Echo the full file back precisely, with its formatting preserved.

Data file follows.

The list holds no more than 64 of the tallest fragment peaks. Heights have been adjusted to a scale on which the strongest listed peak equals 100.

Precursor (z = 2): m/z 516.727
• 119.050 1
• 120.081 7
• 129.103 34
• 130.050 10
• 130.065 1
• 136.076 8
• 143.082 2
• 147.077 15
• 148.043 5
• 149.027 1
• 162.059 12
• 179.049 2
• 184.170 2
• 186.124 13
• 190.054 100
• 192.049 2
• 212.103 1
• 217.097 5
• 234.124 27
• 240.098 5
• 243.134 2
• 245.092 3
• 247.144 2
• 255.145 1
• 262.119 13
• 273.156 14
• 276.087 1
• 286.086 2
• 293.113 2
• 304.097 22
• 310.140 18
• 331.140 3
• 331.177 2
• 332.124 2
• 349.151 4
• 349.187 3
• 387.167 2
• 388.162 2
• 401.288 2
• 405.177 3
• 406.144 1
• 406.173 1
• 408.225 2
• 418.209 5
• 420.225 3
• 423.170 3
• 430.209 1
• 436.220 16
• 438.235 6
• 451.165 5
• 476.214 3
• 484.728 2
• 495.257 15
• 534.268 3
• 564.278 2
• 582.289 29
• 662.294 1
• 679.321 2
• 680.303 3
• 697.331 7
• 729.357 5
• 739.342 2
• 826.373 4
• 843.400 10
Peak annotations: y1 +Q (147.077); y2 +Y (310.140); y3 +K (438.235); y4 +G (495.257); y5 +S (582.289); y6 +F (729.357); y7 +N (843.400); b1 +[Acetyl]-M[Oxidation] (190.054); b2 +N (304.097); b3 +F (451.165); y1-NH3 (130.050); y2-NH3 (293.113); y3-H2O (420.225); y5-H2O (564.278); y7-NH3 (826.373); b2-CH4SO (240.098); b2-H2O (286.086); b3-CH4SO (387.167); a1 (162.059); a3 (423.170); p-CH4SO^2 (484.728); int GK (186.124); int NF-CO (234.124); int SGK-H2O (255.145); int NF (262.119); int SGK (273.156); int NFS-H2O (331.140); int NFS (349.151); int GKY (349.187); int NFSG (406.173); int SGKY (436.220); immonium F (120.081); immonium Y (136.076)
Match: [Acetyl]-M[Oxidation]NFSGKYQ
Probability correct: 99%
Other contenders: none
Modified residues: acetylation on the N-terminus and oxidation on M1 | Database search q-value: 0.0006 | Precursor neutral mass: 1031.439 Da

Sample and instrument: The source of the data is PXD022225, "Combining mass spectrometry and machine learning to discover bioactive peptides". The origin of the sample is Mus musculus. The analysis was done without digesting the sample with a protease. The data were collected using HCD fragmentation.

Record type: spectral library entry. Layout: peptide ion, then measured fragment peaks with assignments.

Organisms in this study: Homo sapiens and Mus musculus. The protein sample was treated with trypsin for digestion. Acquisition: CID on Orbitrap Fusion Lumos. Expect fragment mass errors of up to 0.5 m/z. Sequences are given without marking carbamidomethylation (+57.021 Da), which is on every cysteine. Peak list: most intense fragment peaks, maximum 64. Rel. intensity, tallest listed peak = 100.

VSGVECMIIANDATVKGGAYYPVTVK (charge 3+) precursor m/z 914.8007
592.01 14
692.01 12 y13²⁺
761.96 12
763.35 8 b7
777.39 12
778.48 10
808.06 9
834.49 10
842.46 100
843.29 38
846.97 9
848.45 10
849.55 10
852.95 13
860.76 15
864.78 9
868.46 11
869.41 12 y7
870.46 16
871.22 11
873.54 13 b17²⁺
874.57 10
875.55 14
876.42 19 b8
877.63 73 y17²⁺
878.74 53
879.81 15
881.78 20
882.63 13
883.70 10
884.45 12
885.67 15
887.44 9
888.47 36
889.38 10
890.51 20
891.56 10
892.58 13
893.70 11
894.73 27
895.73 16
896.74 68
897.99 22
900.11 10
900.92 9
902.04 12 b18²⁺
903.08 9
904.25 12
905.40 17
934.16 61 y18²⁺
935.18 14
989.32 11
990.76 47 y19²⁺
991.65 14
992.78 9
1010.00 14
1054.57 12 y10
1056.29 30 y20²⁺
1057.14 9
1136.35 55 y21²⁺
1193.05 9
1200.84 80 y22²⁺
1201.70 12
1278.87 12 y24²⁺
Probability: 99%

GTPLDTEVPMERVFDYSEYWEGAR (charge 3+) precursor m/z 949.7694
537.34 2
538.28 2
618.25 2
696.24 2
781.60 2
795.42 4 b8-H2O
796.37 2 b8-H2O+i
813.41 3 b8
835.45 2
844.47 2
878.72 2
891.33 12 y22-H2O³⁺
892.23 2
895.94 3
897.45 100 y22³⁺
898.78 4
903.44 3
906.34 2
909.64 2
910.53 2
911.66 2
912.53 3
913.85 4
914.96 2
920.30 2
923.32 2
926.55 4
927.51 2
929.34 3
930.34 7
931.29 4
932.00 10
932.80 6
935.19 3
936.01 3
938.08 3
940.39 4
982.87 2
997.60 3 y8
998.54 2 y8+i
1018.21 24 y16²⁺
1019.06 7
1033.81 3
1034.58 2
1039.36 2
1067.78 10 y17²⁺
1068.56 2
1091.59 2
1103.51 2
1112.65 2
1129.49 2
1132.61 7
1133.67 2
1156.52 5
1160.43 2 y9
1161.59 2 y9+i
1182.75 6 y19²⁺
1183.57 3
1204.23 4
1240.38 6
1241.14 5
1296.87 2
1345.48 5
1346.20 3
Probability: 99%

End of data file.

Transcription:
The list holds no more than 64 of the tallest fragment peaks. Heights have been adjusted to a scale on which the strongest listed peak equals 100.

Precursor (z = 2): m/z 516.727
• 119.050 1
• 120.081 7
• 129.103 34
• 130.050 10
• 130.065 1
• 136.076 8
• 143.082 2
• 147.077 15
• 148.043 5
• 149.027 1
• 162.059 12
• 179.049 2
• 184.170 2
• 186.124 13
• 190.054 100
• 192.049 2
• 212.103 1
• 217.097 5
• 234.124 27
• 240.098 5
• 243.134 2
• 245.092 3
• 247.144 2
• 255.145 1
• 262.119 13
• 273.156 14
• 276.087 1
• 286.086 2
• 293.113 2
• 304.097 22
• 310.140 18
• 331.140 3
• 331.177 2
• 332.124 2
• 349.151 4
• 349.187 3
• 387.167 2
• 388.162 2
• 401.288 2
• 405.177 3
• 406.144 1
• 406.173 1
• 408.225 2
• 418.209 5
• 420.225 3
• 423.170 3
• 430.209 1
• 436.220 16
• 438.235 6
• 451.165 5
• 476.214 3
• 484.728 2
• 495.257 15
• 534.268 3
• 564.278 2
• 582.289 29
• 662.294 1
• 679.321 2
• 680.303 3
• 697.331 7
• 729.357 5
• 739.342 2
• 826.373 4
• 843.400 10
Peak annotations: y1 +Q (147.077); y2 +Y (310.140); y3 +K (438.235); y4 +G (495.257); y5 +S (582.289); y6 +F (729.357); y7 +N (843.400); b1 +[Acetyl]-M[Oxidation] (190.054); b2 +N (304.097); b3 +F (451.165); y1-NH3 (130.050); y2-NH3 (293.113); y3-H2O (420.225); y5-H2O (564.278); y7-NH3 (826.373); b2-CH4SO (240.098); b2-H2O (286.086); b3-CH4SO (387.167); a1 (162.059); a3 (423.170); p-CH4SO^2 (484.728); int GK (186.124); int NF-CO (234.124); int SGK-H2O (255.145); int NF (262.119); int SGK (273.156); int NFS-H2O (331.140); int NFS (349.151); int GKY (349.187); int NFSG (406.173); int SGKY (436.220); immonium F (120.081); immonium Y (136.076)
Match: [Acetyl]-M[Oxidation]NFSGKYQ
Probability correct: 99%
Other contenders: none
Modified residues: acetylation on the N-terminus and oxidation on M1 | Database search q-value: 0.0006 | Precursor neutral mass: 1031.439 Da

Sample and instrument: The source of the data is PXD022225, "Combining mass spectrometry and machine learning to discover bioactive peptides". The origin of the sample is Mus musculus. The analysis was done without digesting the sample with a protease. The data were collected using HCD fragmentation.

Record type: spectral library entry. Layout: peptide ion, then measured fragment peaks with assignments.

Organisms in this study: Homo sapiens and Mus musculus. The protein sample was treated with trypsin for digestion. Acquisition: CID on Orbitrap Fusion Lumos. Expect fragment mass errors of up to 0.5 m/z. Sequences are given without marking carbamidomethylation (+57.021 Da), which is on every cysteine. Peak list: most intense fragment peaks, maximum 64. Rel. intensity, tallest listed peak = 100.

VSGVECMIIANDATVKGGAYYPVTVK (charge 3+) precursor m/z 914.8007
592.01 14
692.01 12 y13²⁺
761.96 12
763.35 8 b7
777.39 12
778.48 10
808.06 9
834.49 10
842.46 100
843.29 38
846.97 9
848.45 10
849.55 10
852.95 13
860.76 15
864.78 9
868.46 11
869.41 12 y7
870.46 16
871.22 11
873.54 13 b17²⁺
874.57 10
875.55 14
876.42 19 b8
877.63 73 y17²⁺
878.74 53
879.81 15
881.78 20
882.63 13
883.70 10
884.45 12
885.67 15
887.44 9
888.47 36
889.38 10
890.51 20
891.56 10
892.58 13
893.70 11
894.73 27
895.73 16
896.74 68
897.99 22
900.11 10
900.92 9
902.04 12 b18²⁺
903.08 9
904.25 12
905.40 17
934.16 61 y18²⁺
935.18 14
989.32 11
990.76 47 y19²⁺
991.65 14
992.78 9
1010.00 14
1054.57 12 y10
1056.29 30 y20²⁺
1057.14 9
1136.35 55 y21²⁺
1193.05 9
1200.84 80 y22²⁺
1201.70 12
1278.87 12 y24²⁺
Probability: 99%

GTPLDTEVPMERVFDYSEYWEGAR (charge 3+) precursor m/z 949.7694
537.34 2
538.28 2
618.25 2
696.24 2
781.60 2
795.42 4 b8-H2O
796.37 2 b8-H2O+i
813.41 3 b8
835.45 2
844.47 2
878.72 2
891.33 12 y22-H2O³⁺
892.23 2
895.94 3
897.45 100 y22³⁺
898.78 4
903.44 3
906.34 2
909.64 2
910.53 2
911.66 2
912.53 3
913.85 4
914.96 2
920.30 2
923.32 2
926.55 4
927.51 2
929.34 3
930.34 7
931.29 4
932.00 10
932.80 6
935.19 3
936.01 3
938.08 3
940.39 4
982.87 2
997.60 3 y8
998.54 2 y8+i
1018.21 24 y16²⁺
1019.06 7
1033.81 3
1034.58 2
1039.36 2
1067.78 10 y17²⁺
1068.56 2
1091.59 2
1103.51 2
1112.65 2
1129.49 2
1132.61 7
1133.67 2
1156.52 5
1160.43 2 y9
1161.59 2 y9+i
1182.75 6 y19²⁺
1183.57 3
1204.23 4
1240.38 6
1241.14 5
1296.87 2
1345.48 5
1346.20 3
Probability: 99%